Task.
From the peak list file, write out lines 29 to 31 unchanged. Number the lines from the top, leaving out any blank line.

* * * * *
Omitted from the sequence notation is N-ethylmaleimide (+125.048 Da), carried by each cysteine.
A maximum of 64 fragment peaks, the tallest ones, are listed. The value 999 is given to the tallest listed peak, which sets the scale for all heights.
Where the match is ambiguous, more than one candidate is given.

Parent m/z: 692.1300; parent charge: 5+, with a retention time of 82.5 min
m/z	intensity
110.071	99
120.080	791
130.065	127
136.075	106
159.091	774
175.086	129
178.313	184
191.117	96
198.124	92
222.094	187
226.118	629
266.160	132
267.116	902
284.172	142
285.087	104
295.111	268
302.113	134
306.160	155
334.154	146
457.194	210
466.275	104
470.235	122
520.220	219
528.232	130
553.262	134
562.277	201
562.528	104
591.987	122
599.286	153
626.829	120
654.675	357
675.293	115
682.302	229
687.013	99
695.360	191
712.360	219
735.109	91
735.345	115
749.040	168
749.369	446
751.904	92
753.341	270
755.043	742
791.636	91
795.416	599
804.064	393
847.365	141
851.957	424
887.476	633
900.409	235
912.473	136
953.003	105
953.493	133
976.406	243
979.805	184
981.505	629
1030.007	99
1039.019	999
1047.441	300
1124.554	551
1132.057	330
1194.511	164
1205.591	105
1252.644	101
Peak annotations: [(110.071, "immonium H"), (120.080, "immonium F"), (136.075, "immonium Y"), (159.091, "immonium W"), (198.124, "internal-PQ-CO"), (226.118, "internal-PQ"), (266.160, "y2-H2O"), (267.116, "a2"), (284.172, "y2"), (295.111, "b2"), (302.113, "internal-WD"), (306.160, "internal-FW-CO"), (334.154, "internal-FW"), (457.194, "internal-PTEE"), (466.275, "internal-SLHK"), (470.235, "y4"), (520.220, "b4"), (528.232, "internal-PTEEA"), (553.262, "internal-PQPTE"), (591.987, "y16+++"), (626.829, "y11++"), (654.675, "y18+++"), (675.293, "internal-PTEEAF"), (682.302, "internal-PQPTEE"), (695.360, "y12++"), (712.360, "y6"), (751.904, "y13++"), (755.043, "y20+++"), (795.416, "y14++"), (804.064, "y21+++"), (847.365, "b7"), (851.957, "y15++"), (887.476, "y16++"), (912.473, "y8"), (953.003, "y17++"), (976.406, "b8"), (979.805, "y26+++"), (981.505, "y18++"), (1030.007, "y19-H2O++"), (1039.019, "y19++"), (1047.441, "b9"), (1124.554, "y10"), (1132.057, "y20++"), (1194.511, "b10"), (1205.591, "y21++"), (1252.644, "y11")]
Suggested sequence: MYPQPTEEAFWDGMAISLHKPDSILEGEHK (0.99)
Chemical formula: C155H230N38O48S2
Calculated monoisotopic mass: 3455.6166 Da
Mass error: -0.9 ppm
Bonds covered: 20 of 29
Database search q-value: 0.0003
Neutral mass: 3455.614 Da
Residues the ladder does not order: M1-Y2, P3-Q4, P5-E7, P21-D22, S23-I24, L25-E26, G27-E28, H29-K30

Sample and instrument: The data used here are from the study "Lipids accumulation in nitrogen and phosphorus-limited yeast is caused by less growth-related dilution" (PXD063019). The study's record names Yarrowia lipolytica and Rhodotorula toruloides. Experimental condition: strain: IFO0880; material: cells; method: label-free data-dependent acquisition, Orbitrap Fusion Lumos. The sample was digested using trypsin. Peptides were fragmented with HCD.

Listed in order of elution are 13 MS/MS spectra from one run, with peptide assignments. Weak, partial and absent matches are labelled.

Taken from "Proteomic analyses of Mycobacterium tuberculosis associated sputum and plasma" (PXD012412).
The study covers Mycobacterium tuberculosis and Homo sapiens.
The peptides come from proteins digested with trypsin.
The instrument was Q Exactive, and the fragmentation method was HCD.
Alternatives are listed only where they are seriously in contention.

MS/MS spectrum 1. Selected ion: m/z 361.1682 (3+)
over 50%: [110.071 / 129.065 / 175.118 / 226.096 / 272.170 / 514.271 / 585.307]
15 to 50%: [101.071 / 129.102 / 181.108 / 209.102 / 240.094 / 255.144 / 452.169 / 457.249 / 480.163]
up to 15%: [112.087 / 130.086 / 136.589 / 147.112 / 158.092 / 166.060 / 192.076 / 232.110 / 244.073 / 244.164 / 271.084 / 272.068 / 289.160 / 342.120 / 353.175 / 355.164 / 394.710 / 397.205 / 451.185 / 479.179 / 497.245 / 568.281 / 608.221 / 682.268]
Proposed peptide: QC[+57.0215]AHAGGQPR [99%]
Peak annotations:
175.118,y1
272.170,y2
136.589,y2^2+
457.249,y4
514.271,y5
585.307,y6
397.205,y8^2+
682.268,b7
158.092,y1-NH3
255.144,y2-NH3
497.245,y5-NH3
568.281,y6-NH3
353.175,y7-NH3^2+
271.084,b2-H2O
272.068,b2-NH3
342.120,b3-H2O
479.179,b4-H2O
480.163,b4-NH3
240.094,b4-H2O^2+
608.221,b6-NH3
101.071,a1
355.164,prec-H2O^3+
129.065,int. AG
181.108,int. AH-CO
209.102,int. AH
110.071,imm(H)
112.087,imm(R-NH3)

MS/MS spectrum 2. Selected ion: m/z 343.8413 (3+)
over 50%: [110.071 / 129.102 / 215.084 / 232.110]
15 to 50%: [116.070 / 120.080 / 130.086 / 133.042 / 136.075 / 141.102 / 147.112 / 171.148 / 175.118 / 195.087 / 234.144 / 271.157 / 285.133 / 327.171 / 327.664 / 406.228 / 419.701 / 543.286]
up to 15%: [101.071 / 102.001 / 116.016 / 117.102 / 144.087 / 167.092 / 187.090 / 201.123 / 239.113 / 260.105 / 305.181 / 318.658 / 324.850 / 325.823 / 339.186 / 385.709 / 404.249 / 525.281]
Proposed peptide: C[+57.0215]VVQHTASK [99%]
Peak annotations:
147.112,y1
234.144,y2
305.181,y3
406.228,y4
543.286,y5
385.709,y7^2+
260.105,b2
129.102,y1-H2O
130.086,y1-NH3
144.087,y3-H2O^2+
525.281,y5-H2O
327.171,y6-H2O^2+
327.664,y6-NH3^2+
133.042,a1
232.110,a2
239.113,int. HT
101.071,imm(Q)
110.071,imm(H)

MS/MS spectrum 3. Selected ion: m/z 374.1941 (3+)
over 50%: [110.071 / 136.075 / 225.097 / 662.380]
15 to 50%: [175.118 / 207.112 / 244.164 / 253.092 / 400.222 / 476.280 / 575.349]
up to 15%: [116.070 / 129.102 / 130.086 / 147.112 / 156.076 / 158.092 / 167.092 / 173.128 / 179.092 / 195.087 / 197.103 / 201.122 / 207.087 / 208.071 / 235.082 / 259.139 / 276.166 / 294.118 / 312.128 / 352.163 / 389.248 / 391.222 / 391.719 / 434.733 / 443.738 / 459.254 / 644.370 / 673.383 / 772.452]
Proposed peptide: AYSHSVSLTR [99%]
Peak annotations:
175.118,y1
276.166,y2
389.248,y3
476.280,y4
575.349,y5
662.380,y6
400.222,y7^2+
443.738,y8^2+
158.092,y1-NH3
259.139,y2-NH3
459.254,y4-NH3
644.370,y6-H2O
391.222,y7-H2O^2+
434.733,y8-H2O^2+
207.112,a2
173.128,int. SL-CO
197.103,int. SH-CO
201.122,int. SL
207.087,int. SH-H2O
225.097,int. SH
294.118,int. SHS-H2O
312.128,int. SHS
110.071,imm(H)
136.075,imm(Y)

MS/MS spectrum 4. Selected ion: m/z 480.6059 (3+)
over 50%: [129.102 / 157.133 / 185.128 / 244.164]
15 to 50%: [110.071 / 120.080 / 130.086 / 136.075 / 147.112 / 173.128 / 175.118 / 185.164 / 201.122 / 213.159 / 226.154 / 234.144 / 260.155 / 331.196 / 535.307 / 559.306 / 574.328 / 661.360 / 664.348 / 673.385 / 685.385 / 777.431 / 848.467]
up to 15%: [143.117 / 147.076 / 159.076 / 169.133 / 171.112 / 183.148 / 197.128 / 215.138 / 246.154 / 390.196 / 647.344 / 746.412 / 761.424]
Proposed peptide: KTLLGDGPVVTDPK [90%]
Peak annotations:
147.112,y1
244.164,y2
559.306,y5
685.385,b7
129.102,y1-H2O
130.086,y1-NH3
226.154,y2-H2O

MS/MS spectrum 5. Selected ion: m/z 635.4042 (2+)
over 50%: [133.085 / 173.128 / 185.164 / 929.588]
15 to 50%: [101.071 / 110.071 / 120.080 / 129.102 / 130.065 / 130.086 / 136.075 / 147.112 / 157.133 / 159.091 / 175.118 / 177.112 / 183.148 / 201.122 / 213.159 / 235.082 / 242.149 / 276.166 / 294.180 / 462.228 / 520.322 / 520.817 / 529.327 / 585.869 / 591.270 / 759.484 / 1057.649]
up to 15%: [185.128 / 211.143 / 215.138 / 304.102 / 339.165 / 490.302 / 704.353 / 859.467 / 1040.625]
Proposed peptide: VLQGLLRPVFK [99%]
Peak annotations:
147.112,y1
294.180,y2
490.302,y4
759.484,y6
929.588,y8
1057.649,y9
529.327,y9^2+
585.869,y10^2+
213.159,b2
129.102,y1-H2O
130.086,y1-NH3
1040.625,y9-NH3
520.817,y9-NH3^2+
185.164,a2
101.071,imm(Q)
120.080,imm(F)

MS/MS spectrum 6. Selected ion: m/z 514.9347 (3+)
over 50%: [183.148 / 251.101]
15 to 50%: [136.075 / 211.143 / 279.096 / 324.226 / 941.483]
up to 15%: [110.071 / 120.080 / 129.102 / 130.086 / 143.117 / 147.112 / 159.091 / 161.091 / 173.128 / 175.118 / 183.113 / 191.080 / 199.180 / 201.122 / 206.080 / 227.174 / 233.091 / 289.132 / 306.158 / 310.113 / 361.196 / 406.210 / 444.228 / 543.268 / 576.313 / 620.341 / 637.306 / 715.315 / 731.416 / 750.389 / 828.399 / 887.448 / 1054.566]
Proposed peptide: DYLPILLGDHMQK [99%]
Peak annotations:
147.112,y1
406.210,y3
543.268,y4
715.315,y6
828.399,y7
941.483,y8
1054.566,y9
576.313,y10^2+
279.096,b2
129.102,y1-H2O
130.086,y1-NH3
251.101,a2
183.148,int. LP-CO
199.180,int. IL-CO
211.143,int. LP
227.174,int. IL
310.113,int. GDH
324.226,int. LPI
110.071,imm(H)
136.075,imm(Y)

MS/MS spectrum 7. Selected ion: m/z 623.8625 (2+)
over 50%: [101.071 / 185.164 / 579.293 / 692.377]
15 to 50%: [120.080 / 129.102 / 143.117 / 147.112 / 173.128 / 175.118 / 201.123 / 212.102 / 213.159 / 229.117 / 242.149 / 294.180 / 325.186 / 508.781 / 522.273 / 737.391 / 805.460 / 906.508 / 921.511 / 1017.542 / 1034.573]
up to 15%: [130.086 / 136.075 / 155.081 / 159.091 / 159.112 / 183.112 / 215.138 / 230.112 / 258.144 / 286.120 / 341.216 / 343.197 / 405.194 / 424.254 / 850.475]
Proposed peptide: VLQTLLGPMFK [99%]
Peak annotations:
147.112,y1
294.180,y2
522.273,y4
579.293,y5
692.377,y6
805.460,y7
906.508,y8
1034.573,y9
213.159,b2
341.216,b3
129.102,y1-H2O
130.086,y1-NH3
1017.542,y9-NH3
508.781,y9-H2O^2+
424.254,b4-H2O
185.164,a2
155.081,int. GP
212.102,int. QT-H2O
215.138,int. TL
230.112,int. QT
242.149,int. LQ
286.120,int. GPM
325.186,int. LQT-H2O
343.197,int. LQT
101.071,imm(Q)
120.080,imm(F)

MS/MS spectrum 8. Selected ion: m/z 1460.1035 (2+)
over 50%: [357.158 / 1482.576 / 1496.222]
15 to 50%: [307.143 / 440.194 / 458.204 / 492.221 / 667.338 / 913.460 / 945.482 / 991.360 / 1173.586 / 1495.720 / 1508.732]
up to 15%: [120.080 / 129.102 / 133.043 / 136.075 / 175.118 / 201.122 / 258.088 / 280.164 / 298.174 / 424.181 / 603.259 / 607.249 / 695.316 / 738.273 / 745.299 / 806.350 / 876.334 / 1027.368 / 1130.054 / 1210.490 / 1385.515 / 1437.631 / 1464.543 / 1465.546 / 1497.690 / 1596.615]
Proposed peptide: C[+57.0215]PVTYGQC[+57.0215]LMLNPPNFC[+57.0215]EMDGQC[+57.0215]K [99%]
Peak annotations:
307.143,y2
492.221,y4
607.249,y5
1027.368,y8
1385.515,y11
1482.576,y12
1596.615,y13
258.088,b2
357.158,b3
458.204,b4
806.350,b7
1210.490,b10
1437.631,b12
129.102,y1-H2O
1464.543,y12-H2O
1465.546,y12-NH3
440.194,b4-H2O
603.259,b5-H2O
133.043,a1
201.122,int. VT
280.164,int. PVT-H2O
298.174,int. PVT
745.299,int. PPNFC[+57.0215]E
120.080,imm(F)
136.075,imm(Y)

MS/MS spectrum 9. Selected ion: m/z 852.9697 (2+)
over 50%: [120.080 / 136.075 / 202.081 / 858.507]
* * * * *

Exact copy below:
528.232	130
553.262	134
562.277	201